Not only did they have them, but there was also a plethora of other craft supplies, including Graphic45 papers, stamps, embellishments, and more. They had Martha Stewart punches, lace bundles, Cricut supplies, and handmade stuff, among many other things to choose from.
I have already made five purchases. If you are a craft addict like me, you will love Mercari.
They have more than just crafts. From make up and clothing, to vintage findings and electronics, Mercari is the virtual spot to visit.
You can even sell your things on there. Have a surplus of jewelry, or want to rid your house of a bunch of clutter, Mercari is the place for that, too.
Simply check out what they have to offer. You will be glad you did.
You can access their website or even download the app. I guarantee you will be enthused to open up your wallet to either purchase something or make your own money. Either way, it’s a win win situation. 😁💰
I hope everyone has been doing well and is still sharpening their skills with digital crafting. I’ve been playing around with some clip art and decided to design a simple photo frame layout. This freebie comes with a psd and a png transparent file.
The world has suffered from what most of us are familiar with: The horrible pandemic of the corona virus. With many people having to work from home, teach from home, and shop from home, we need something to keep our minds off this new lifestyle adjustment. Creativity can do just that. It can take the mental strain of everyday responsibilities away as you are diverted into design mode of project hewing. Fortunately for me and countless others, crafting happens to be a pleasant hobby that can serve the well needed function of amusement. However, with the COVID-19 plague on the horizon, finding products and resources may become more of a challenge with many of the non-essentials stores (Craft Retailers) temporarily closing down across the globe in a huge effort to practice social distancing and slow the spread of the disease.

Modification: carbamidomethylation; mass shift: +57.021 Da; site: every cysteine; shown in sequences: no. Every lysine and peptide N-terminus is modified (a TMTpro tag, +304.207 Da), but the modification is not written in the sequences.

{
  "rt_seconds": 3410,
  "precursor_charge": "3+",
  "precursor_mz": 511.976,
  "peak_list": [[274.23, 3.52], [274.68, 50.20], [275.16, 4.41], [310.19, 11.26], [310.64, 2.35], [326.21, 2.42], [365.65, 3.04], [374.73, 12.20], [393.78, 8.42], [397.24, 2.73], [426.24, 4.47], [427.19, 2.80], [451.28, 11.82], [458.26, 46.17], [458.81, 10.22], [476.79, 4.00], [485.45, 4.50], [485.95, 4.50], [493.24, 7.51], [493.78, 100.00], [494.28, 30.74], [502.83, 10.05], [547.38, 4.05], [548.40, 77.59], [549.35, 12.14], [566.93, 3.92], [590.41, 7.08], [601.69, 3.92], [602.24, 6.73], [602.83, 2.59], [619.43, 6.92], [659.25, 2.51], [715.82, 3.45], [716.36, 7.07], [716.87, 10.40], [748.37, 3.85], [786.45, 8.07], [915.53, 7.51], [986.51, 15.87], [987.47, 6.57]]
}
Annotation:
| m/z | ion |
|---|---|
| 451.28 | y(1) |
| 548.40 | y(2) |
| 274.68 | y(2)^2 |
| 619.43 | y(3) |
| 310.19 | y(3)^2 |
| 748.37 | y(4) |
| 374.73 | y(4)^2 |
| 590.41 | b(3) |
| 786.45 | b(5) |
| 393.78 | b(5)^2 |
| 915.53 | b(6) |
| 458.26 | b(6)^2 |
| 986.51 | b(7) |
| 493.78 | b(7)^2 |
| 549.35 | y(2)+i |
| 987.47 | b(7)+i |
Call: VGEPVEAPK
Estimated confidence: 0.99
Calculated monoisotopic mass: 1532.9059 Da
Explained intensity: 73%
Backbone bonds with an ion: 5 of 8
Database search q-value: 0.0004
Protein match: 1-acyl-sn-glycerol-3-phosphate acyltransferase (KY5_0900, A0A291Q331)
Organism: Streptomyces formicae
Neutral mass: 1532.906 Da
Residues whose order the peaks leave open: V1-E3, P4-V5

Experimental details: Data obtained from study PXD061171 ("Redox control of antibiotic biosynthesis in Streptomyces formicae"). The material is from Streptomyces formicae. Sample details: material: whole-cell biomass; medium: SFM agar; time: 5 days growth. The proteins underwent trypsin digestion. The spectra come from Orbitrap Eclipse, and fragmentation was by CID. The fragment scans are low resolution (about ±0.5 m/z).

There is good news, though. You can always use online shopping and researching. Virtual venues such as eBay, Amazon, Etsy and more provide great products that are no longer available in local shops. You don’t have to leave your home. Simply click, and they will ship. You could also check out major store chains online, such as Michaels, Joanns, Hobby Lobby, AC Moore, and others to have your items shipped to you. Some may not offer the free ship to store options, since you are no longer allowed to physically go pick your order up. Nevertheless, you can still fulfill your craft hoarding by getting it electronically. Yay!! I had to order some of my basics: art glitter glue. I had to have that. I found an 8 oz bottle of it on eBay . Some sellers on there offered free shipping, too. I needed it for a current junk journal project that I am working on, chronicling my everyday routines. Things have changed so much in my household that I need something to keep my mentality from going into turmoil.
In my state of North Carolina, all the schools are shut down until at least May, or maybe longer. Therefore, I must play teacher to My 10-year-old son. Science, English and Math are not my best, but ART…I think I’m an okay instructor…Ha! Too bad crafting is not his favorite subject, but we are handling home schooling just fine. I am fortunate that mine and my husband’s work schedule can accommodate his learning arrangements…and my craft hobby.
I’m trying to include daily responsibility cards, with a shabby chic- tea themed, touch to them. I plan to create tuck spots where I can place the cards and tags throughout the journal with pockets to store ephemera, news articles, and more. These will serve as like a planner/ daily or weekly journal of what is happening in our lives until this epidemic is over with. I feel like this can help me stay structured without loosing my mind.
I have gathered some digital printables, some scrapbook pages to make my journal signatures, and some ephemera I made from previous projects.
I like to organize my book, somewhat, before I assemble it. I think this project will ease my anxiety from all the negative things going on.
Maybe you would like to create something, also. Don’t let closed stores and other obstructions hinder you from your art, if you can help it. Try to relieve your stress by becoming immersed into an hour or two or three of crafting time. I just love it. I think you will too.